Like the famous muralist from whom he got his name, Michigan tenor saxophonist Diego Rivera
covers a lot of stylistic ground while adhering to a workmanlike theme on his new CD, The Contender.
Rivera leads a powerful sextet through an 11-song set of brawny, orthodox post-bop that carries on the blowing session tradition in the best sense of the phrase.
The title-track opener sets an aggressive and upbeat mood with an angular, John Coltrane-styled sax intro by Rivera, backed by some hot call-and-response from trumpeter Greg Gisbert
. The song sets a great tone for the rest of the session as Rivera, Gisbert and trombonist Michael Dease
trade fluid solos and the rhythm section of pianist Miki Hayama
, bassist Rodney Whitaker
and drummer Ulysses Owens Jr.
lays down a rock-solid platform to dive from.
The next track, El Pachuco, "The Hipster" in Latin culture, is just that, growing assuredly from lovely harmony lines in the head into a hard, swinging tenor lead. It gets a boost from the always fat, woody tones of bassist Whitaker.
Rivera, like Whitaker and Dease a professor of jazz studies at Michigan State University, shows he's knows what he's teaching with a tight, tuneful set that's alternately New York spiky and Latin fluid. What's more, the record has a terrific sound to it, with a nod to recording at Owens' AlleyCat Studios.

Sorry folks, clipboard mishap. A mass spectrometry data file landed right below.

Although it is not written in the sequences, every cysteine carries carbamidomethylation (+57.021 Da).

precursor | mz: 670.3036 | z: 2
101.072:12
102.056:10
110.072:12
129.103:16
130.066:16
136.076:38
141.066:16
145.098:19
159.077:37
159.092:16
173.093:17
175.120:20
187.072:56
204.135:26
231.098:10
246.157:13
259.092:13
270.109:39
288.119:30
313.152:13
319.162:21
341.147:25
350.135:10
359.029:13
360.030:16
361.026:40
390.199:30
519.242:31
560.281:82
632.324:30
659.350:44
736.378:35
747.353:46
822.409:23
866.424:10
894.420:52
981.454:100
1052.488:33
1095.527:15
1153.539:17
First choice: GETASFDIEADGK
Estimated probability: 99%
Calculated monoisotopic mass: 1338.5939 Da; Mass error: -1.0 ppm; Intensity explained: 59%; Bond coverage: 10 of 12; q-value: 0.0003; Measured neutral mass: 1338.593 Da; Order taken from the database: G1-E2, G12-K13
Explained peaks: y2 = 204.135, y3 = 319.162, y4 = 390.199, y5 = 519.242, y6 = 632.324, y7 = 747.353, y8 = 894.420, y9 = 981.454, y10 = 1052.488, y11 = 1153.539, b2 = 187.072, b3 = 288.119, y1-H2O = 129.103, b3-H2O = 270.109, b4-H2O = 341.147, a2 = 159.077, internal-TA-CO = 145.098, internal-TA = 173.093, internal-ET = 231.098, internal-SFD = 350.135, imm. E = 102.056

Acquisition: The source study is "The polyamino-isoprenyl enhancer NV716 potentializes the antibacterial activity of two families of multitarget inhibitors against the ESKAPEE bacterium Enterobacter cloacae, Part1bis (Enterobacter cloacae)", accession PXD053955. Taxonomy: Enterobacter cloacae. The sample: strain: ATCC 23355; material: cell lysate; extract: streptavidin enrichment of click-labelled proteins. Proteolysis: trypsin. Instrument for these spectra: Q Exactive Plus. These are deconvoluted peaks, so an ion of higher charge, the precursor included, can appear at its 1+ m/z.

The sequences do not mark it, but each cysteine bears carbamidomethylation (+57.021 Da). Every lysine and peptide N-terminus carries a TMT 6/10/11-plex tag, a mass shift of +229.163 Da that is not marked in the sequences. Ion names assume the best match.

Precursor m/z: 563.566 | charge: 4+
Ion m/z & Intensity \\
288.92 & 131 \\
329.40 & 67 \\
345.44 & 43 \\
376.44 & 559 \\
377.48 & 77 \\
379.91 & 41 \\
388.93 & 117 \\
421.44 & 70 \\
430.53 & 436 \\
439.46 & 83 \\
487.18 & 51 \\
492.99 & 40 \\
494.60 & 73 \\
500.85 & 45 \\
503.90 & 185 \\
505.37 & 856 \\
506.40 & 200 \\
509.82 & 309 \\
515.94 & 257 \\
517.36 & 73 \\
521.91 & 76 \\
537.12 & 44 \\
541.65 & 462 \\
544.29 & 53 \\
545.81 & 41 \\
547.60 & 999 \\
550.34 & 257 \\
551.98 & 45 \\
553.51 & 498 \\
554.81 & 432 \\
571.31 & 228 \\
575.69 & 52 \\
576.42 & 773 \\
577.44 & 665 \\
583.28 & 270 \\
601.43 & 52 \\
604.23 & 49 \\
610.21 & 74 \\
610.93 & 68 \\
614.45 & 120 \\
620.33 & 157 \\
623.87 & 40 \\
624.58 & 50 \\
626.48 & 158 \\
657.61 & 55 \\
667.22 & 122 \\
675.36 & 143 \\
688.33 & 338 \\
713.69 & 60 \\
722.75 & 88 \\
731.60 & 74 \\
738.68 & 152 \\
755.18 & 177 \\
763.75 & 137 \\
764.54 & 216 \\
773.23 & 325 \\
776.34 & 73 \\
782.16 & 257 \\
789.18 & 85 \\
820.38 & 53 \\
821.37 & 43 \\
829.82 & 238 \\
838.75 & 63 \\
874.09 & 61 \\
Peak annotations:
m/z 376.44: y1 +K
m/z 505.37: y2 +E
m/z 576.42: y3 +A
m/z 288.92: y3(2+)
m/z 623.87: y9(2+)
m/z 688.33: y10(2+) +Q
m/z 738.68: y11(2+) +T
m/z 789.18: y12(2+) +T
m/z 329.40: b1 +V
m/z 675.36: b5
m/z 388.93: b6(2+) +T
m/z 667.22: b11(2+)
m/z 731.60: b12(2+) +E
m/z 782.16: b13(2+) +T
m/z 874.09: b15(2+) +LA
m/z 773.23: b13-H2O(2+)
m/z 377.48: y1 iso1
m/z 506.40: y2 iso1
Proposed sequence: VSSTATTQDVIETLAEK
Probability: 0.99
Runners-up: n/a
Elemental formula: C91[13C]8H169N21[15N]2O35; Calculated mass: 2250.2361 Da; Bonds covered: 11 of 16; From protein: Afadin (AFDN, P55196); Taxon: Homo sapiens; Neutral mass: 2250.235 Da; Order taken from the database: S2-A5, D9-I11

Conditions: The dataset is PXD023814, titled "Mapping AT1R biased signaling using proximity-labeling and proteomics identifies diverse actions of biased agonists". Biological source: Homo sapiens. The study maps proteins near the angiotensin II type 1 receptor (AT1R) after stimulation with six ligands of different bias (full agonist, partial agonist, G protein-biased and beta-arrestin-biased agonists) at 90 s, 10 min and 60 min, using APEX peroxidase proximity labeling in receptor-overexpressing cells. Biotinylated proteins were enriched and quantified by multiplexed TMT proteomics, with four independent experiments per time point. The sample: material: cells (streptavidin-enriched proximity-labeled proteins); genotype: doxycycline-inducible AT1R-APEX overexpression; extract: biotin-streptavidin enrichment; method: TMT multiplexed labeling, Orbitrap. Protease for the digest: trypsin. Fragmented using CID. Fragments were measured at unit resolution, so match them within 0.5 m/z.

Singer Bria Skonberg
lends a world-weary and heartfelt ambience to Rivera's "Don't...Can't... Won't," a sweet ballad he composed to honor his love and connection with his wife, Maria. Whitaker and Hayama provide a smooth piano trio accompaniment that delivers the earnest mood.
Energy comes back up for Jerome Kern's "Yesterdays," highlighted by Rivera's strong tenor lead, some well-arranged ensemble play and a crashing drum track from Owens.
Lots of Stevie Wonder tunes get borrowed by jazz players, but it's hard to find one that sets up more seamlessly for combo jazz than "My Cherie Amour." This take is less reinterpretation than celebration and works beautifully, punctuated by a lovely, bouncing solo by pianist Hayama.
Swinging cool jazz is the order on Rivera's "The Whit," in which Whitaker's stellar bass tone gets mixed up front in a great bit of mixology right up there with a well-poured Scotch and soda. Every instrument sounds delicious on this one, from fat piano keys to a grin-inducing sax-bass unison line.
Two figures admired by Rivera get nods on the next tunes. "Frida" pays an homage to the muralist's wife and muse, Frida Kahlo, followed by a take on Horace Silver's classic "Silver's Serenade." Both are in keeping with the rest of the record: swinging, high-level and great sounding.
Hard bop purists will enjoy "Little Giant," in which Rivera pays homage to Johnny Griffin with a tight, cooking jam, replete with the brisk tempo and soaring licks suited to the honoree. Behn Gillece
adds a swinging vibraphone solo to the outstanding mix.
The set wraps up with "Tinte Latino," a Rivera meditation on the idea of jazz, the quintessential American music, having deep African roots in South America. The set triumphs because it is what it sets out to be: a great new jazz record for people who love great old jazz records.